Well written food commentary makes me really hungry.
Back in the early 80’s, during the heyday of nouvelle cuisine, I often used to work late and listen to the radio. One of the Sydney commercial stations networked with a station in Melbourne, and on Thursday night they used to send a reporter out to dinner at each of the cities. The reporter used to call in after each course (this was before handheld mobile phones became widely available so they must have used the restaurant’s landline or public phone) and give an episodic review of the meal. The show was a pleasant diversion over a few hours.
Anyway, I’ll never forget a traumatised reporter ringing in to tell us about a dish of pig’s testicle. His main comment was around the tendency in nouvelle cuisine to under cook most things, and the reporter could not recommend the experience of rare pig’s testicle.
There was also the scene in the novel Zorba the Greek, in which a dish of fried testicles is greatly appreciated by Zorba at castration time, eaten while the pigs are still loudly protesting their treatment. The narrator, a shellshocked Englishman, did not relish the experience.
I like nearly all offal and like the good Prick nearly always order it when I see it on a menu, but I’m not sure about testicles, though!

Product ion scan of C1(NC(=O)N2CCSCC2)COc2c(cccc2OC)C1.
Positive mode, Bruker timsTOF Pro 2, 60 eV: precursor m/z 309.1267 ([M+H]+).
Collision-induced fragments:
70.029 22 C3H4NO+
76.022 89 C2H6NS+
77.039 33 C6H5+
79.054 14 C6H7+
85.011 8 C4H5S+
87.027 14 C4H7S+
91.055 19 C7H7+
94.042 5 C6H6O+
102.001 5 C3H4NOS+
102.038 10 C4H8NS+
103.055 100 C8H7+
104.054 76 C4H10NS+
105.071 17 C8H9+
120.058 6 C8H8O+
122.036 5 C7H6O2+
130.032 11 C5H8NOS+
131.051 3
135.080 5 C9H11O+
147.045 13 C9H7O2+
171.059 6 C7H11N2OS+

As a teen, I worked on a farm where the practice was to de-ball lambs with a pair of shears and a knife with a hook on one end. The shears were used to cut the top off the ball sack and to mules around the bum. The hook on the end of the knife was used to hook the balls out. The knife was then used to cut the tail off. It was a pretty bloody experience – thank goodness rubber rings came along.
Some of my co-workers were fond of lighting a fire near the mulesing cradle and tossing the odd fat lamb’s tail onto it for a snack. I never got a taste for it. A few raw balls were swallowed as a dare – but the trick there is to cut the vas deferns off first – otherwise the ball gets stuck halfway down your throat with the tube hanging out of your mouth.
The sheep dogs couldn’t get enough of the mountain of balls we cut out. That was enough to put me off balls for good.
PS – these reubens might take your fancy:
It would be quite funny to say ‘Prick sent me’ when visiting Meze Bar ;-). Sounds like you might have ordered everything on the menu?